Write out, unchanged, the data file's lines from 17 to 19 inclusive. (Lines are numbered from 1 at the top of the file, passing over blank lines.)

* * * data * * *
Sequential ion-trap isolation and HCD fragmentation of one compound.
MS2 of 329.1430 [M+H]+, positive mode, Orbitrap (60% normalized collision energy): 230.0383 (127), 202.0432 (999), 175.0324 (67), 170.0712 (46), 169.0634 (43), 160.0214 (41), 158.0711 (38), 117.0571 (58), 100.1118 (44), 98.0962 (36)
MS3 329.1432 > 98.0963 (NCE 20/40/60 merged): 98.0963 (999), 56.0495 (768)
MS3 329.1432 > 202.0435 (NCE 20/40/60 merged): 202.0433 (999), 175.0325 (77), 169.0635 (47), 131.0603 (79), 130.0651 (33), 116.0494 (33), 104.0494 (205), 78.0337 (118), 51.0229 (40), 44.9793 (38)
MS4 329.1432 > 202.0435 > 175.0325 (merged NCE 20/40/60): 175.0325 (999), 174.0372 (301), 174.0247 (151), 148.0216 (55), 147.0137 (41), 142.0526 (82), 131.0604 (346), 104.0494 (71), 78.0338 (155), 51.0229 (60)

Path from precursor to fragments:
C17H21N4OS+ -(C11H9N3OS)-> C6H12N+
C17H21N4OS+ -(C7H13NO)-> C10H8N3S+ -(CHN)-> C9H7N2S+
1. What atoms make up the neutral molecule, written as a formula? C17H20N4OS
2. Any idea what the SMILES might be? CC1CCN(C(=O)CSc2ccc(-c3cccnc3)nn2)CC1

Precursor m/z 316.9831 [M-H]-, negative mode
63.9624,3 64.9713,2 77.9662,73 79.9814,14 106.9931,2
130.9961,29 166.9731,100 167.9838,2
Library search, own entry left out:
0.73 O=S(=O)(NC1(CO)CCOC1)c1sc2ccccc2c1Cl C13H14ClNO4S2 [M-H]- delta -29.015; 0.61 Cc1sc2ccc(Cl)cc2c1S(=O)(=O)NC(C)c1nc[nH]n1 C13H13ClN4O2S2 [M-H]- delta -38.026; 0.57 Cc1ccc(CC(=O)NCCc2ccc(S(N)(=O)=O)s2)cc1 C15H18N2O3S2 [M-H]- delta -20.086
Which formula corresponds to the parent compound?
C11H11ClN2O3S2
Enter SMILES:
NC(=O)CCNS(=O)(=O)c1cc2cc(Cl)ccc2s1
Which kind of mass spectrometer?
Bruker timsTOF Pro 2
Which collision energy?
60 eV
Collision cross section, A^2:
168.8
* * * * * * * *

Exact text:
C11H11ClN2O3S2
Enter SMILES:
NC(=O)CCNS(=O)(=O)c1cc2cc(Cl)ccc2s1